World of Warcraft is really two games. You can chose to explore and interact with the rich, hypnotic landscape that we inhabit, undertaking intrepid quests and enlisting comrades to defeat monstrous foes for the good of a common cause. Or you can beat up other players.
Sure, you can do both. I'm on a PVE server, so the thuggish stuff is optional. Occasional scraps break out between players, but for the most part end-game PVP is confined to battlegrounds and arenas. My World of Warcraft, at least, is two games.
Many players walk the line, exploring both aspects of the game. There is nothing inherently wrong with this. But the PVP reward system misleads many into thinking PVP is a route into endgame PVE content. This is a Bad Thing.
I've come to the conclusion that this blurring of the boundaries between the two games, while hardly damaging to either, certainly slows down progress in PVE content and helps to perpetuate some of the key frustrations that players express with WoW overall. And I can think of five reasons.
Not surprisingly, obtaining those purple epic goodies is what drives most players at 70. And a good chunk of them are under the impression that the battleground is the best place to start. Why? I think it's a combination of reasons. Firstly, BG epics are heavy in stats and look very tempting. You can enter a BG at any time and don't need to worry about forming a group and finding annoying things like tanks and healers. And there is a common myth that you can't run heroics or start Kara without a full epic kit, which scares people off early on. I think there is also a sense that, for players who intend eventually to tank or heal, you can put off the respec and collect a tanking/healing kit while still in dps mode. These are Bad Things. You don't need epics to run heroics and you are doing yourself no favours in the long run by putting off that respec. But by perpetuating these misconceptions you are contributing to a general shortage of tanks and healers available for PVE encounters, thus driving more people into the battlegrounds instead. And contrary to popular opinion, PVP epics are generally not the best gear choices for PVE. They lack expertise, spell hit, mana regen, defence — all the things that you will need in abundance for boss fights.
Undoubtedly, the PVP game takes skill to excel in. But it is a very different discipline to instances and raids. When you do eventually step foot into a heroic it's going to take you time to adapt. I suspect it is this transition that has helped earn hunters their (largely undeserved) reputation as the CC-breaking, trap-fumbling idiots of the dungeon. There are examples of it in every class — good players who forget where they are or else who aren't familiar enough with the encounter to act properly. You might even conceivably find someone who, kitted out in glorious PVP epics, walks into a heroic without having stepped foot in the instance on normal mode. There is no substitute for experience: if you want to run instances, go run instances.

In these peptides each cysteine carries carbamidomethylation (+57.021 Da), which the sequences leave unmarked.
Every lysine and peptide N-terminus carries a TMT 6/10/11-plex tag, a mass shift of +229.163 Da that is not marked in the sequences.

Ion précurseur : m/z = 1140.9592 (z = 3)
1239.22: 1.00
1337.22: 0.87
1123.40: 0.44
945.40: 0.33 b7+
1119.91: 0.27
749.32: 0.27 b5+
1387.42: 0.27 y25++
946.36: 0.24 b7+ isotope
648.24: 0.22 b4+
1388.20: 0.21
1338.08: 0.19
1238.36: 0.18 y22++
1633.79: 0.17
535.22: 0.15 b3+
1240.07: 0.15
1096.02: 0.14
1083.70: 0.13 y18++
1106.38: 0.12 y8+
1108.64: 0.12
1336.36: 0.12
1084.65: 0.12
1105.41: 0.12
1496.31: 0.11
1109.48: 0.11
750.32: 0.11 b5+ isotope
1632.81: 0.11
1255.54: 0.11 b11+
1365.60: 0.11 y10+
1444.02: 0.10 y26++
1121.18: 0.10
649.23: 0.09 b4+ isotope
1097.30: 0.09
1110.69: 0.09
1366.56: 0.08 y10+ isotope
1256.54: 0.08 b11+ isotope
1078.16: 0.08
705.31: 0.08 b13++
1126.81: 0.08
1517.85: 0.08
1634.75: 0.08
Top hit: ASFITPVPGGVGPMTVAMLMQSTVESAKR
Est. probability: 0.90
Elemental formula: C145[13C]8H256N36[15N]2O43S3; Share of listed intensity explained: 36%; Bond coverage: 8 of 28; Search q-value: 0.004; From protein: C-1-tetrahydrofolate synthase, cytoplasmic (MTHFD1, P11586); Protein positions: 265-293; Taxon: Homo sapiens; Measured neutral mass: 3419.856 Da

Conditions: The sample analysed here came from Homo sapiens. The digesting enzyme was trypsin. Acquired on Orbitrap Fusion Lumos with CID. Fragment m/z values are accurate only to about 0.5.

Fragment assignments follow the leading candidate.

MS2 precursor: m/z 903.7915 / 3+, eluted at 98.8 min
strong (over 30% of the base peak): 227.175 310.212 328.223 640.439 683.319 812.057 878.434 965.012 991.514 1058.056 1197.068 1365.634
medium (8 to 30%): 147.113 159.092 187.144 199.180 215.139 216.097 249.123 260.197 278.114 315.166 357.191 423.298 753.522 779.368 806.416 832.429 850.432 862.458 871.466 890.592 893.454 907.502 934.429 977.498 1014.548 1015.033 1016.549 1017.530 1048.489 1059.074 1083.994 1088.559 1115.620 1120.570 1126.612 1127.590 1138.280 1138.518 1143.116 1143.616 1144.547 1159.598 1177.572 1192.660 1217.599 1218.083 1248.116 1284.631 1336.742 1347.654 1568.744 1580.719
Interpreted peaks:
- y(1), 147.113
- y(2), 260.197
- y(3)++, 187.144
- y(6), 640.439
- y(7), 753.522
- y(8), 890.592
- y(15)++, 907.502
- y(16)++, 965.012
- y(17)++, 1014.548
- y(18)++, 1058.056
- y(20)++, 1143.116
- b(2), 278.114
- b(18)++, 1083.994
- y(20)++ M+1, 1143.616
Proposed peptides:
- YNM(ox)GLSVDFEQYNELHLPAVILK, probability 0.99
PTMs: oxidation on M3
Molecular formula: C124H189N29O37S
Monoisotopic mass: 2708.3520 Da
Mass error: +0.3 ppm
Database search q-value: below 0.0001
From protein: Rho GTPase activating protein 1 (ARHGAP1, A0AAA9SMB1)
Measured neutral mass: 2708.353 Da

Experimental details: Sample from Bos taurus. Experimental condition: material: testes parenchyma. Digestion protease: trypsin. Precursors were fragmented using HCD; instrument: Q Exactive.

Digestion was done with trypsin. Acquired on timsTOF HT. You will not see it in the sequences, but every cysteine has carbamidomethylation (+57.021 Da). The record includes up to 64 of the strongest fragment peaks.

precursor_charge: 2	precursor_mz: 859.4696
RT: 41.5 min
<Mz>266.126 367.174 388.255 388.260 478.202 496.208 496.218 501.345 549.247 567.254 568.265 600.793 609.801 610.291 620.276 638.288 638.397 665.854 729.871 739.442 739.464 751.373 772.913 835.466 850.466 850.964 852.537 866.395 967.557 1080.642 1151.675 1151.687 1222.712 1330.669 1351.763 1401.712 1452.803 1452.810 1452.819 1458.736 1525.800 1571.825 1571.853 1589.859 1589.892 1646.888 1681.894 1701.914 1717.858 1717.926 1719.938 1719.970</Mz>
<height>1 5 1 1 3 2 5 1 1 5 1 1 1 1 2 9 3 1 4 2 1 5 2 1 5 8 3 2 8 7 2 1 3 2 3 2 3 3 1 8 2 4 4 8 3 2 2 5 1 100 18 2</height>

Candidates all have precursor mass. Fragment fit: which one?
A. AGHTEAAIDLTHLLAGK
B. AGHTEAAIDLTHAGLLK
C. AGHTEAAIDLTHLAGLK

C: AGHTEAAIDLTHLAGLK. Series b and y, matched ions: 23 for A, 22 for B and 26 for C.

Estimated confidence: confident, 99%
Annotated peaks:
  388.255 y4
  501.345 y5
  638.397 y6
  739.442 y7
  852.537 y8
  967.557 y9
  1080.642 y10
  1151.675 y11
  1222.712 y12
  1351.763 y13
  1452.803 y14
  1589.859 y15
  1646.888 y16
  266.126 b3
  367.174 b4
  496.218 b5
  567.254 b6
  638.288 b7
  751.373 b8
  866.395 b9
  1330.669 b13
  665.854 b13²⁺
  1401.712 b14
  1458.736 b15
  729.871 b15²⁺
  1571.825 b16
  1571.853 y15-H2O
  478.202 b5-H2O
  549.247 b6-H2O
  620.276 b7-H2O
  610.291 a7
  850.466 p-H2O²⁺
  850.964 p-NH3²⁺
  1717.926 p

Are you dabbling in the arena with threat reduction? Have you maxed out your spell hit? Did you skip over that instant fear? Then you, sir, are an idiot. Most classes demand alternative specs for PVP and PVE. Sure, you can play both games in the same spec, but you're going to suffer for it. You even have to pay to change your talents, which must surely tell you something — even if the cost of those respecs has not kept up with the game (a respec before the Burning Crusade was a much bigger deal). It's not economic to constantly swing between the two games, nor is it practical without tailoring your talents.
We all have a finite amount of time on the game; we have to work, study, socialise, eat, sleep whatever. We need to make that time count. Splitting your focus between two games will only push your goals further out of reach. Players have left my guild in the past because we weren't progressing fast enough for them, or because they could never find people to help them with quests or instances when they wanted — players who themselves were usually in a battleground when you wanted their help. It's counterproductive to spend so much time on one game when your main goals are in another, and doing so only reinforces the paradox.
Not in the sense of knowledge but the encounter. The PVP game is a greatly diminished experience of the World of Warcraft. How does PVP fit in with the lore of the game? How does it help progress the story line? I'm not saying there is anything inherently diminished about playing PVP, but if all you want is a psychotic frag fest why are you playing WoW? Even Blizzard will admit that PVP was tacked on and is not an intrinsic part of the game. I've clearly gone further and said it's not the same game at all.
I'm not the only person to question the compatibility of PVE and PVP content in World of Warcraft, but perhaps I am in the minority when I say I don't think they belong together at all. A pure PVE game would, I think, go a long way to addressing the problems that guilds and pick-up groups alike have forming groups and running instances. And if they won't go so far as to split the games entirely, they at least need to do more to differentiate gear to avoid the pointless waste of time people spend farming honour — perhaps by giving PVP rewards values and effects that only work inside battlegrounds and arenas. If your PVP rewards didn't work in the 'real' world, would you still be grinding honour? Or if the PVP game broke away, would you go with it?
Bitten off more than I can chew
1 day ago